Ambitious plans to build 90,000 new homes in London by Sadiq Khan have been received with mixed reaction.
The pledged homes will be a mixture of shared ownership, a new London living rent and low-cost rent.
Whilst the majority of houses will be delivered by housing associations, the Mayor hopes the new plan will "speed up building".
He added: "The record-breaking investment I have agreed with government means we can start building a range of different affordable homes to suit Londoners’ needs.
"Together with my new planning guidance, we can begin to boost the number of homes built in London and move towards a long-term strategic goal of half of all new homes being genuinely affordable."
But what are the two new parts of the housing plan and what do we still not know?
getwestlondon breaks down the facts from City Hall's announcement.
What is the new affordable homes funding programme?
- £3.15 billion will be allocated to building 90,000 "affordable homes"
- The Mayor has said "no one size fits all". The houses will be a mix of low cost rent, shared ownership and London Living Rent.
- The new "London Living Rent" is a third of the average household incomes in each borough. Full details have not been released as yet.
- The houses will be delivered by housing associations, but 35% of the developments must be affordable
- A "London plan" releasing full details will be released in 2019
What is the new supplementary planning guidance?
- Developers are to get a new quicker route through the planning process
- Khan's Supplementary Planning Guidance (SPG) will support new 'Build to Rent' developments, where the likes of pension funds invest in blocks of long-term private and affordable flats to rent
What are the potential pitfalls spotted by Assembly members?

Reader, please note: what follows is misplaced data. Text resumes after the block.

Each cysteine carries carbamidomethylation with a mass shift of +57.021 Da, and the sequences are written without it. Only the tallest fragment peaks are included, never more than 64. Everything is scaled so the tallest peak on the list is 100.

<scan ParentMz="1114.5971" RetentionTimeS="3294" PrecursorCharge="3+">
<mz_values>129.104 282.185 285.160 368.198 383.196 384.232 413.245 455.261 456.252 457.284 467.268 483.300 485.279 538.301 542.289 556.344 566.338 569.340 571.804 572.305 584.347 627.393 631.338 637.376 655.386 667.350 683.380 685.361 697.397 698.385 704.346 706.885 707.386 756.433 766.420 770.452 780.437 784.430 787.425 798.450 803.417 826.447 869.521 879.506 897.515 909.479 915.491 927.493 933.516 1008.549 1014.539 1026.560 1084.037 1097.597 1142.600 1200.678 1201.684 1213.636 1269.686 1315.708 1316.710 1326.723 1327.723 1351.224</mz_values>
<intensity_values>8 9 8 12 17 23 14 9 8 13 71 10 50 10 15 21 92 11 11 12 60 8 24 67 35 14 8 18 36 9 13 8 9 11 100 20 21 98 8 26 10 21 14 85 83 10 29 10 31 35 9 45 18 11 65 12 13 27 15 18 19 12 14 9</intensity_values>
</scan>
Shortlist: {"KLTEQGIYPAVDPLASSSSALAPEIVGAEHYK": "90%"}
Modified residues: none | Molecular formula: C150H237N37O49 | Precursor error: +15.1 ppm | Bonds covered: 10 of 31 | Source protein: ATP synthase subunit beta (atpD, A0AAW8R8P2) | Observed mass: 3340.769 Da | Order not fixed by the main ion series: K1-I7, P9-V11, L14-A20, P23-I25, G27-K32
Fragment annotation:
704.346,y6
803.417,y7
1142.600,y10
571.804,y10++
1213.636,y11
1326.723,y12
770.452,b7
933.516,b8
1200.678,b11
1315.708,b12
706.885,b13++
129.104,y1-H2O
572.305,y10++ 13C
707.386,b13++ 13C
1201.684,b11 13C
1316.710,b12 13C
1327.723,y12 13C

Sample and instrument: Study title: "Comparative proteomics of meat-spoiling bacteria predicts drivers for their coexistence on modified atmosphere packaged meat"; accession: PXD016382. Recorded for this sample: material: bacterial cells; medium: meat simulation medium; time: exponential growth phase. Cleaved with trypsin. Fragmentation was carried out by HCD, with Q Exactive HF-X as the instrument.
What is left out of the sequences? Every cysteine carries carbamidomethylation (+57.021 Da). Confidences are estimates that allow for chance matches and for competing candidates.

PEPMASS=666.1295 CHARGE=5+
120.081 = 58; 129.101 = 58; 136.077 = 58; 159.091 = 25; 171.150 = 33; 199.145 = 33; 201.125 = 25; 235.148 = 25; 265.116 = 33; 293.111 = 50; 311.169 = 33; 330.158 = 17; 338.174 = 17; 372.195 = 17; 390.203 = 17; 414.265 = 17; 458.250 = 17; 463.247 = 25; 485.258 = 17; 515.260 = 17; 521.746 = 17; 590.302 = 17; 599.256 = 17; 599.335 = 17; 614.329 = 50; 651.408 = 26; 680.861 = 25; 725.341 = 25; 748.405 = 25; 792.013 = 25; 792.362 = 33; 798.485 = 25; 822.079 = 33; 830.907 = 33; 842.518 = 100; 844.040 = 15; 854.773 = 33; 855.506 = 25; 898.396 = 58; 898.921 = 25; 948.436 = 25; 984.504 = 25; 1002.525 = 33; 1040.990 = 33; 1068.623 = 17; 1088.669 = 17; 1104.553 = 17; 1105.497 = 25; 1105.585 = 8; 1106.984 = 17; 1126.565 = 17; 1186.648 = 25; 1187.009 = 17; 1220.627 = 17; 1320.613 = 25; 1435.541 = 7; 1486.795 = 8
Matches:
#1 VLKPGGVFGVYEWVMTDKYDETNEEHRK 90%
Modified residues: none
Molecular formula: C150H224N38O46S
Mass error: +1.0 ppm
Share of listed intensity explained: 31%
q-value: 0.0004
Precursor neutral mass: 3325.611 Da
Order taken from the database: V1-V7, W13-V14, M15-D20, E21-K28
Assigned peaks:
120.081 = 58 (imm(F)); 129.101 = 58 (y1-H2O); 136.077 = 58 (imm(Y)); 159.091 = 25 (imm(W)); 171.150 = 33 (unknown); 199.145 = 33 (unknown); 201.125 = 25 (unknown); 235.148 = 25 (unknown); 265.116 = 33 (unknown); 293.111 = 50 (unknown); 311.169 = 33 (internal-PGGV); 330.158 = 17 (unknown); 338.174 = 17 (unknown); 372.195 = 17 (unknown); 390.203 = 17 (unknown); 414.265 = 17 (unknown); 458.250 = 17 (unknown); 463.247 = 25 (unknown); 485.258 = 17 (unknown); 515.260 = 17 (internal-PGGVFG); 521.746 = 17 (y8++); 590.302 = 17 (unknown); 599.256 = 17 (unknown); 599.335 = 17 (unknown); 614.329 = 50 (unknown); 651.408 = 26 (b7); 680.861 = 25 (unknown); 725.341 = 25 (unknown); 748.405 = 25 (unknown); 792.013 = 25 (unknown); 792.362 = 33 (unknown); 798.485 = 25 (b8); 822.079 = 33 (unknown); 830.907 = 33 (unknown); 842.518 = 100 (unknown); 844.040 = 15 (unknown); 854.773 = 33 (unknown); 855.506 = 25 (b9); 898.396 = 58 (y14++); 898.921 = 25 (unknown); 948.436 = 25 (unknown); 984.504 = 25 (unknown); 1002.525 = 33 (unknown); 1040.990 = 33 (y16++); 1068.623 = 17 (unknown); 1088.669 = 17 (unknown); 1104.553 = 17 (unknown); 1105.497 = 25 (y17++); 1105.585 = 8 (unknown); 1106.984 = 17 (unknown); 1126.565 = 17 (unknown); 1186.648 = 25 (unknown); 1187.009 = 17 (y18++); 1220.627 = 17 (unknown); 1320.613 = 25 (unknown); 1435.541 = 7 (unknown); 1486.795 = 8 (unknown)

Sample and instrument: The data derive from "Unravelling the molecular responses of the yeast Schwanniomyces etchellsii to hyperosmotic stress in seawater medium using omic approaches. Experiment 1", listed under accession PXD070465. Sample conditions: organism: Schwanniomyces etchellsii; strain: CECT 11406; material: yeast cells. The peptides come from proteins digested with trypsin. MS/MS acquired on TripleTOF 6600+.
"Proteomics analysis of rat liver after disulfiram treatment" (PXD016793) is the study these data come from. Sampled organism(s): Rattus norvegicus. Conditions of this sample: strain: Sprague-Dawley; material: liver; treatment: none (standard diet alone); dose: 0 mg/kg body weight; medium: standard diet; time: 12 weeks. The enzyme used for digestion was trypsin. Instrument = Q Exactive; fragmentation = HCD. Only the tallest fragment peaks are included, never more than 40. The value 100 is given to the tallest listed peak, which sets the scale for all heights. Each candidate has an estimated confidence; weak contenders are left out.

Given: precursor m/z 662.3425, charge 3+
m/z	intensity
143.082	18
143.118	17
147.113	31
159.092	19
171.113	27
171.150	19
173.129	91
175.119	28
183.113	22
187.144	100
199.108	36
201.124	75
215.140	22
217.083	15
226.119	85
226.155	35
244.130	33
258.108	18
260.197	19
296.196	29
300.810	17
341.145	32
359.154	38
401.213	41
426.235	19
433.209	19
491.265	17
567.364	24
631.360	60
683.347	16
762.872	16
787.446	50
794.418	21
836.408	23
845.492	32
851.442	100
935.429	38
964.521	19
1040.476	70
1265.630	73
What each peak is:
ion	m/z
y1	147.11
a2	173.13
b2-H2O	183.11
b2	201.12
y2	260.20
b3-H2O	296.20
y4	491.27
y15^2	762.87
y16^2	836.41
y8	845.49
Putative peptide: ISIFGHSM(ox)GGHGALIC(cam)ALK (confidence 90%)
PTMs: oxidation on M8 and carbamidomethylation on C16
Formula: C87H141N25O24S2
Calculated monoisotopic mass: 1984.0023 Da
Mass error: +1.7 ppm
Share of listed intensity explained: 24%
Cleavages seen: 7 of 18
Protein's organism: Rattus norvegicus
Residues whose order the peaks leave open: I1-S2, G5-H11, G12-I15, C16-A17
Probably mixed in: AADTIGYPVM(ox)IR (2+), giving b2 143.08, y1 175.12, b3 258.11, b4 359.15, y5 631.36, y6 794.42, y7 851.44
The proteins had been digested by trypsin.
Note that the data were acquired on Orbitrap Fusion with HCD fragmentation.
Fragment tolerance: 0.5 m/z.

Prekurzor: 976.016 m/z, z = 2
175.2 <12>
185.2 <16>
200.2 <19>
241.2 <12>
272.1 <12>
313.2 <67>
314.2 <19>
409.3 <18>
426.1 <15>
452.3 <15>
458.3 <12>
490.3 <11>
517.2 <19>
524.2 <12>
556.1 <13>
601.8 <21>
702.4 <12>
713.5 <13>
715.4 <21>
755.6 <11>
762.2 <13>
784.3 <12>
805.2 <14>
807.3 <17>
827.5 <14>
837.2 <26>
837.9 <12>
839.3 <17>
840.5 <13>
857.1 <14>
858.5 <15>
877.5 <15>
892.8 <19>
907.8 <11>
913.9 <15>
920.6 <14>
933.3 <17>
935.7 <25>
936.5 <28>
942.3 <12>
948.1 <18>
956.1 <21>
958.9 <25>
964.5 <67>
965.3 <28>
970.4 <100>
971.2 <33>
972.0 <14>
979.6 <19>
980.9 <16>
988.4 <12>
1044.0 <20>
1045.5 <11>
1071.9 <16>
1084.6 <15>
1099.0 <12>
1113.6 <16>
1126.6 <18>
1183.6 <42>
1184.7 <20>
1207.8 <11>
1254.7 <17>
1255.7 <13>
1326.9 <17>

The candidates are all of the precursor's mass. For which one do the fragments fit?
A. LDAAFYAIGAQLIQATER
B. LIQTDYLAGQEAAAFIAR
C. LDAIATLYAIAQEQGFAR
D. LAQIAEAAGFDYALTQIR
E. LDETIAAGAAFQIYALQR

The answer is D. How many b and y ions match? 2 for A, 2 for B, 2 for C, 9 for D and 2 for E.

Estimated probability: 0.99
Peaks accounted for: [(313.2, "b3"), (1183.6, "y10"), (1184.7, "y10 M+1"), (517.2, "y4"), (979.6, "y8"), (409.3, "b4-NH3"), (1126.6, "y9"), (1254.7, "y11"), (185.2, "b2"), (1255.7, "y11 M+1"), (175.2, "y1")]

The announcement has not come without heavy criticism from London Assembly Members (AM), who were quick to notice the number of affordable homes developers need to build was reduced from 50% to 35% .
Tory chairman of the London Assembly Housing Committee, Andrew Boff said: "There was a clear statement that 50% was what he wanted.
"Now this has become a long-term aspiration.
"The Mayor has resiled on his planning target."
Housing campaigner and Assembly Member, Sian Berry, claimed it was similar to the government's Help To Buy scheme which helped people who were high income earners already on their way to buying property.
She said: "Renters in London come from all walks of life and those in most need of truly affordable rents don’t earn anywhere near £60,000 a year.
"We need to make sure people without good credit ratings, who are more than likely to have been driven into debt by the terrible terms of the current rental market, have access to London Living Rent homes too."
The Green party member continued: "The Mayor needs to tell us what will happen to renters who aren’t able to save for a deposit within the timescale envisaged by his scheme, whose family or employment circumstances change.
"Will they be forced to lose their tenancies when their time is up?”
Will the Mayor be able to deliver 90,000 new homes?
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